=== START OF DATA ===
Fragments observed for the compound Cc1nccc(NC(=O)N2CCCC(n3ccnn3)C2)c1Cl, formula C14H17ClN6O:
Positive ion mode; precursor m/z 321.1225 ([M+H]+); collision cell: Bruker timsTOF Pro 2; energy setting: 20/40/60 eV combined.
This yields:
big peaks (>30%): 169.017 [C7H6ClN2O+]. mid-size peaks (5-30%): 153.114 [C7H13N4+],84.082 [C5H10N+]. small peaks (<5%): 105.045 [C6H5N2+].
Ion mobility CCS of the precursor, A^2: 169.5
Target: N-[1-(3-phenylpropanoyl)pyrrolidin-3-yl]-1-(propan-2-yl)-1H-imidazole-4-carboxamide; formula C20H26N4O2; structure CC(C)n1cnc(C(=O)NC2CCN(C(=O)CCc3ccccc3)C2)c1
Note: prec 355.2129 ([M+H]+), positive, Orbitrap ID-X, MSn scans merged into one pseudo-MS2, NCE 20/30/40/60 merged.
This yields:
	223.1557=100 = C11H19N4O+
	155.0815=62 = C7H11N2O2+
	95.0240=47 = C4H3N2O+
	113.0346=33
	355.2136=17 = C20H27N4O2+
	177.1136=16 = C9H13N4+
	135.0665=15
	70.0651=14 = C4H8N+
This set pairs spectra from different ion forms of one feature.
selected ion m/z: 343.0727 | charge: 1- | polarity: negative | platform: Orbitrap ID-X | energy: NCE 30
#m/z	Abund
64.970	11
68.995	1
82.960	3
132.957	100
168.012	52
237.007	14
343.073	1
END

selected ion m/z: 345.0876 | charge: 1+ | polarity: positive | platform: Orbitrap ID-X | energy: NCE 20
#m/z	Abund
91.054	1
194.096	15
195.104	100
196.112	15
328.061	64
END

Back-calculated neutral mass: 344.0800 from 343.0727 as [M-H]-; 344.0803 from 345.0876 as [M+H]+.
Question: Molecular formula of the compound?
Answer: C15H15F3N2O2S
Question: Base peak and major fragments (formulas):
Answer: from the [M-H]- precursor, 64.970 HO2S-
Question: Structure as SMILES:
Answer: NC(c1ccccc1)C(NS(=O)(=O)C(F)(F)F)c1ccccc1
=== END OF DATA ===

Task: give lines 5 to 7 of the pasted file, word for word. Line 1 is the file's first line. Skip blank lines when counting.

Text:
Ion mobility CCS of the precursor, A^2: 169.5
Target: N-[1-(3-phenylpropanoyl)pyrrolidin-3-yl]-1-(propan-2-yl)-1H-imidazole-4-carboxamide; formula C20H26N4O2; structure CC(C)n1cnc(C(=O)NC2CCN(C(=O)CCc3ccccc3)C2)c1
Note: prec 355.2129 ([M+H]+), positive, Orbitrap ID-X, MSn scans merged into one pseudo-MS2, NCE 20/30/40/60 merged.